ISIS terror concerns grow on the homefront
There has been no direct threat made yet, but top Homeland Security officials are concerned the Islamic State in Iraq and Syria may try to launch an attack on U.S. soil in the not-too-distant future.
"What's troublesome to us here in the States and parts of Europe is we have many fighters that went to join ISIS in Syria, in Iraq, who hold American and British passports -- a significant number," said terrorism expert Harvey Kushner, professor of political science at Long Island University. "This a nightmare scenario for us here in the States because there's concern with someone who has an American passport and can travel very freely."
Kushner said at some point, the U.S. probably will be targeted by what he calls a formidable opponent.
"It's the first time we've seen a coalition of many jihadists to form their own state," he said. "Do they pose a threat? Absolutely."
According to Kushner, there are always terror concerns connected to New Jersey for several reasons, one of which is that the state is situated right to New York.
The terror threat hits close to home in other ways, Kushner said, because "there's significant populations who hold sympathy to the jihadis inside of New Jersey. There's a base of support within New Jersey, and also its proximity to symbolic targets, so that's why New Jersey is always in the crosshairs."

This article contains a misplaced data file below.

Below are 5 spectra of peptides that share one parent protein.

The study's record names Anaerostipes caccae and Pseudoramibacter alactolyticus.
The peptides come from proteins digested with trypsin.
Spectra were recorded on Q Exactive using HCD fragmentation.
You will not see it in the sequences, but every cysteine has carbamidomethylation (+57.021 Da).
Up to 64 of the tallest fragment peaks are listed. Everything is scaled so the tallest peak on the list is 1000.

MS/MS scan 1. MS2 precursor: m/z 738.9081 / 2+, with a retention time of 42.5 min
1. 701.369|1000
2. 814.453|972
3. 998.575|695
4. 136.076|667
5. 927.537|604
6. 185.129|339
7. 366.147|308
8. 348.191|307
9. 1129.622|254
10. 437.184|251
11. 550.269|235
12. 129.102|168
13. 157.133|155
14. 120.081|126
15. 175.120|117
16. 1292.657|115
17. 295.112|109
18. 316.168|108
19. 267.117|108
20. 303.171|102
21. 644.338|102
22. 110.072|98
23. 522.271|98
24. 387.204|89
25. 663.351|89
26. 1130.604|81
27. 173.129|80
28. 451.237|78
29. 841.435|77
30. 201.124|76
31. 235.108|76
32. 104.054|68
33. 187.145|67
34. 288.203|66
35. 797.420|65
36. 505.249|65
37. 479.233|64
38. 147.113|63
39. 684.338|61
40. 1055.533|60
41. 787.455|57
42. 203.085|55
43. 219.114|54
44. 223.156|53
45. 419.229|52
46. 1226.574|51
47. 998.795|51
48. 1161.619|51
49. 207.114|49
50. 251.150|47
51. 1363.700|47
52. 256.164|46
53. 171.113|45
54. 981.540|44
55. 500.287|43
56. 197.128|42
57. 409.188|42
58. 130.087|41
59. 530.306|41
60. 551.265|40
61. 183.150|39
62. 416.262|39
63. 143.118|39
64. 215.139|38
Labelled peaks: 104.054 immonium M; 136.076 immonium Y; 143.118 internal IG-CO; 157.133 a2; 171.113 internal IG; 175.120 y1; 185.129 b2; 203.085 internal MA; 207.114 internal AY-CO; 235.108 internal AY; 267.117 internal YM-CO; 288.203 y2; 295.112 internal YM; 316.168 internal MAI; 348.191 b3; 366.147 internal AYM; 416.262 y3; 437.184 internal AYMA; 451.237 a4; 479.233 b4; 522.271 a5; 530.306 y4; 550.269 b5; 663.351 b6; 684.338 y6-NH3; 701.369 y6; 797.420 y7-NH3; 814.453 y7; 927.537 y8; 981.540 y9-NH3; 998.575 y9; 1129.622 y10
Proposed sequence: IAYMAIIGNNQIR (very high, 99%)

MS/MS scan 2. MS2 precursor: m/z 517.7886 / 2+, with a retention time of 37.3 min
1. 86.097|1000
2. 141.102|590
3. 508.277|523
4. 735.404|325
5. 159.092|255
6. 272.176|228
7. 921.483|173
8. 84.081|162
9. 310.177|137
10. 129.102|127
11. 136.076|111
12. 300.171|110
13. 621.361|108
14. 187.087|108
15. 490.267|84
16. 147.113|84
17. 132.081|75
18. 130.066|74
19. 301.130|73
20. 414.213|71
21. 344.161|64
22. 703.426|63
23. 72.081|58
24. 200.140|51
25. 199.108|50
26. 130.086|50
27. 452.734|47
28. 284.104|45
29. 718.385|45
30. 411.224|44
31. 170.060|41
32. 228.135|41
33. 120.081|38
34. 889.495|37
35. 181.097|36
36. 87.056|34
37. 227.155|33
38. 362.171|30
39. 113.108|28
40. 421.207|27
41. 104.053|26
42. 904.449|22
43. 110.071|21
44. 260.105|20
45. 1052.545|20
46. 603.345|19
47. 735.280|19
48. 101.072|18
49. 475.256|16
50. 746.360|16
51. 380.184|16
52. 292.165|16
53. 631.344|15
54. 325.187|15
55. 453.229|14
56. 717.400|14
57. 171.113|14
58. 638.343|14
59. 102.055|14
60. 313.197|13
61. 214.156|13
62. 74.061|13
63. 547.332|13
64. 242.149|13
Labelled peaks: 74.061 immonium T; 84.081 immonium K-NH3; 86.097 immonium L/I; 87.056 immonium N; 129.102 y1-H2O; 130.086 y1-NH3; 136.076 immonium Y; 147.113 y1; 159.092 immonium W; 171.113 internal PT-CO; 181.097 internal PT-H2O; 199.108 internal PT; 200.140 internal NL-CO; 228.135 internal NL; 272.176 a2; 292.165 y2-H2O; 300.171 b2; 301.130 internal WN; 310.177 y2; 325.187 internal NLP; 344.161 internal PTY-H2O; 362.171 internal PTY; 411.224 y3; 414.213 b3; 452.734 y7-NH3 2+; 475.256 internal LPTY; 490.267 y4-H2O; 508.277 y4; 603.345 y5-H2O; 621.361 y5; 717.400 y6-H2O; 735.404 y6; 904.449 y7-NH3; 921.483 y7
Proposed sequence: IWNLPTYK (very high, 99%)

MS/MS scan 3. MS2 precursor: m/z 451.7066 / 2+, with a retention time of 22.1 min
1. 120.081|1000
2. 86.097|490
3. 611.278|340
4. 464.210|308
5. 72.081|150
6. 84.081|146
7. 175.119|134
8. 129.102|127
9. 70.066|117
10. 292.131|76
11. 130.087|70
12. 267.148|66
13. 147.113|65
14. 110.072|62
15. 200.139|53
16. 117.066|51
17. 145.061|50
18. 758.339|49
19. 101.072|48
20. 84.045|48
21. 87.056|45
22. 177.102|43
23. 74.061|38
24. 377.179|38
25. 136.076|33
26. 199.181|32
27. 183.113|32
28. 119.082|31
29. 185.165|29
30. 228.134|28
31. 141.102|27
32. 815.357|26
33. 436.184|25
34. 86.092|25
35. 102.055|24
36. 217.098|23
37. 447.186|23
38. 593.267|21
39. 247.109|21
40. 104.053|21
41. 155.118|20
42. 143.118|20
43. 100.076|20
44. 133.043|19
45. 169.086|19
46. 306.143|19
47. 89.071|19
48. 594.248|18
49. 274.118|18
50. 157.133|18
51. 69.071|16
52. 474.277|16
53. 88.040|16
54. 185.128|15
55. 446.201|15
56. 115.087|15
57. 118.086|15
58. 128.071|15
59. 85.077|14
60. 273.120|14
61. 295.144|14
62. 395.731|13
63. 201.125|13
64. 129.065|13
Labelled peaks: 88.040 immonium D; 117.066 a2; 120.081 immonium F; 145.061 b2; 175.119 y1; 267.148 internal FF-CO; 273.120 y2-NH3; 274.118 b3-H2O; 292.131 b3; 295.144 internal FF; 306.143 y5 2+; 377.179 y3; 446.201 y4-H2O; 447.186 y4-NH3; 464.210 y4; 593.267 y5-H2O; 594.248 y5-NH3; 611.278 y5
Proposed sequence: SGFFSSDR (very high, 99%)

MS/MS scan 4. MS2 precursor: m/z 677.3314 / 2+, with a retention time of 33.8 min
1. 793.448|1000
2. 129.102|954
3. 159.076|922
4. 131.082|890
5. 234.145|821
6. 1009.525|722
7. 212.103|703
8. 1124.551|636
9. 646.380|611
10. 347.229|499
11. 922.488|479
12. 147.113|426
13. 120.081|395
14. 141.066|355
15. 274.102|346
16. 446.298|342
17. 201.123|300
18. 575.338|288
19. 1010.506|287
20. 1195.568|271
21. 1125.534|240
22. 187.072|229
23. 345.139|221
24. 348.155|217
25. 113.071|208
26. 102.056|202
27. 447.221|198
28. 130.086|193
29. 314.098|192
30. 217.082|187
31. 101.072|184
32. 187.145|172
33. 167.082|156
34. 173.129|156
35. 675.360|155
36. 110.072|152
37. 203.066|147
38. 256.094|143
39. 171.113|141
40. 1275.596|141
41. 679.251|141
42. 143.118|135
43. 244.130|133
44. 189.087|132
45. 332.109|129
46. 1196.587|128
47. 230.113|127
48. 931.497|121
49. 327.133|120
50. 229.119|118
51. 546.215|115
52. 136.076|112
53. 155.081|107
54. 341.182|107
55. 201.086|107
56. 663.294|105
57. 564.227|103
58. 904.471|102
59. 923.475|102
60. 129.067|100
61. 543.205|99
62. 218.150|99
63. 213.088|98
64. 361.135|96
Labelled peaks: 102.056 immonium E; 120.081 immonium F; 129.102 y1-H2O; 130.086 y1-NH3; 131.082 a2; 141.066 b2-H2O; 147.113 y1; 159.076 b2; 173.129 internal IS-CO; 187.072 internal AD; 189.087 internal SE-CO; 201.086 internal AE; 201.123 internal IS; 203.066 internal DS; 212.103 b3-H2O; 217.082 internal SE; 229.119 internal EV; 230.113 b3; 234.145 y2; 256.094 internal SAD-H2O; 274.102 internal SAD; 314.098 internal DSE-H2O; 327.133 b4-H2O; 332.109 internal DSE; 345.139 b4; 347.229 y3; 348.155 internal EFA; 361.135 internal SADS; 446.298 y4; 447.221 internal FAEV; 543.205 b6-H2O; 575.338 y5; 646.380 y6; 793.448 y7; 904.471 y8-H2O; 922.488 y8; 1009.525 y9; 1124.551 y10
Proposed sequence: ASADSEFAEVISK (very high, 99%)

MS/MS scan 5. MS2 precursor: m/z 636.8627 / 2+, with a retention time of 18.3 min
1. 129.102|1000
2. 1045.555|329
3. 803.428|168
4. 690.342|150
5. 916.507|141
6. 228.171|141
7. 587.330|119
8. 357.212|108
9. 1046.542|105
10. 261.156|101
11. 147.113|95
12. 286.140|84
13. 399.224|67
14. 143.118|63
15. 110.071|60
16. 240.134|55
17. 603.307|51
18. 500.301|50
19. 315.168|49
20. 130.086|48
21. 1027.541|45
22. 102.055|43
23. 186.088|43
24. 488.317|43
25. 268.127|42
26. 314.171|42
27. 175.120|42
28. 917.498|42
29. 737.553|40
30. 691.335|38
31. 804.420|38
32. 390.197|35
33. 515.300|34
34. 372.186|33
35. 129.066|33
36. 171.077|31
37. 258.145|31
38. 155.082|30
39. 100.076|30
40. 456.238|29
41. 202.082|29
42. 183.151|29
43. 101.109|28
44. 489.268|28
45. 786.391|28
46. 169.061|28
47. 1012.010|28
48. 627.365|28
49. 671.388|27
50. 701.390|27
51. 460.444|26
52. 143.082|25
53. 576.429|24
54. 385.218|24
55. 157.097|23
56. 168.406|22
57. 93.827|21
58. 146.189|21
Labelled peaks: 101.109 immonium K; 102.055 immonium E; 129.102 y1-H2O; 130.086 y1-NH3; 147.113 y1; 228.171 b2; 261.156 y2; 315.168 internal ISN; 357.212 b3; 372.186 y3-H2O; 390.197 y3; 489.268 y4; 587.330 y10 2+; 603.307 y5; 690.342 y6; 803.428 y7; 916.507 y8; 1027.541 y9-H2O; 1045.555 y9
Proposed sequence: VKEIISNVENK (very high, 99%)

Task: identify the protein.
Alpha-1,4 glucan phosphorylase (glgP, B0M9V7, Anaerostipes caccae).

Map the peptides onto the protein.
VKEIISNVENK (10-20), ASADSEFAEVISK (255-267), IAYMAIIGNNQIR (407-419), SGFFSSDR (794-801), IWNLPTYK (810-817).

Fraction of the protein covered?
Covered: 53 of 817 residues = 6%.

Authorities are more concerned than they have been in the last 15, 20 years. This is the nightmare scenario of the creation of a militant Islamic state with a face, with a name that poses a threat to the security of this country."
Kushner added local authorities are on alert and have been counseled by federal agencies, but average citizens need to stay alert as well.
"See something, say something," he said. "Don't take for granted that something looks strange; report it to the local authorities."